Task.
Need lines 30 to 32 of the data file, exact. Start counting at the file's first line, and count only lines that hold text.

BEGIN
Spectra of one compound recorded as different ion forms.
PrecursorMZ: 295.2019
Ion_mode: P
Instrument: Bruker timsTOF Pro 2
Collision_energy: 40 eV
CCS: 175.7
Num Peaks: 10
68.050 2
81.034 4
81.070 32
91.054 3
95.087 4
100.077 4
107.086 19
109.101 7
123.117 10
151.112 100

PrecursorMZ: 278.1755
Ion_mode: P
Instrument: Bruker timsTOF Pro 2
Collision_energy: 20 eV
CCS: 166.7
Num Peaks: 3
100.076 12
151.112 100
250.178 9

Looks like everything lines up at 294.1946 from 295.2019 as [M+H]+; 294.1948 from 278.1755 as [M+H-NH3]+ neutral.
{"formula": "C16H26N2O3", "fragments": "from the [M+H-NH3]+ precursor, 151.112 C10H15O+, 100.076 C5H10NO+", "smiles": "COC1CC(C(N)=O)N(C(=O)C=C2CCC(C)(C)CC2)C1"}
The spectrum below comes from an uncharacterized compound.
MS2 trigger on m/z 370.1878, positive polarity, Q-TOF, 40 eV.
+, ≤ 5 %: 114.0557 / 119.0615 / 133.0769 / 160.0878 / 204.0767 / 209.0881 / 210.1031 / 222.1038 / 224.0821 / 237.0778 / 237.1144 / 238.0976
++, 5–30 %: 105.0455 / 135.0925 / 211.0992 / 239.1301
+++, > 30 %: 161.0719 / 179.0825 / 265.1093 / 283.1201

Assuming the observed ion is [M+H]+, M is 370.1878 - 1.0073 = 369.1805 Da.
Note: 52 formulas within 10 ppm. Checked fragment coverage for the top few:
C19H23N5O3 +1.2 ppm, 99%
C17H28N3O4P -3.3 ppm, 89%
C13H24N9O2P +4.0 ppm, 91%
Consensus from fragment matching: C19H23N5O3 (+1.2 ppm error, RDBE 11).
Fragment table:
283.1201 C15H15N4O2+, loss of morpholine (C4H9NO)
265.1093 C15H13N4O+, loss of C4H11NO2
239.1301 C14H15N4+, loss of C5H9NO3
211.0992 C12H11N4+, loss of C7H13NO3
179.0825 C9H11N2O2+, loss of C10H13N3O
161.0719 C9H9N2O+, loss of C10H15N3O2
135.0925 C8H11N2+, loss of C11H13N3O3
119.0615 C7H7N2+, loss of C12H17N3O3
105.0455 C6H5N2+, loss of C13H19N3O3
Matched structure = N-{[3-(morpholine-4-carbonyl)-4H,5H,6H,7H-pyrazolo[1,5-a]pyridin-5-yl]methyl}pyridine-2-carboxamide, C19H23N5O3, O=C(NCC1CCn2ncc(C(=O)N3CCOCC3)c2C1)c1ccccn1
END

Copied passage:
MS2 trigger on m/z 370.1878, positive polarity, Q-TOF, 40 eV.
+, ≤ 5 %: 114.0557 / 119.0615 / 133.0769 / 160.0878 / 204.0767 / 209.0881 / 210.1031 / 222.1038 / 224.0821 / 237.0778 / 237.1144 / 238.0976
++, 5–30 %: 105.0455 / 135.0925 / 211.0992 / 239.1301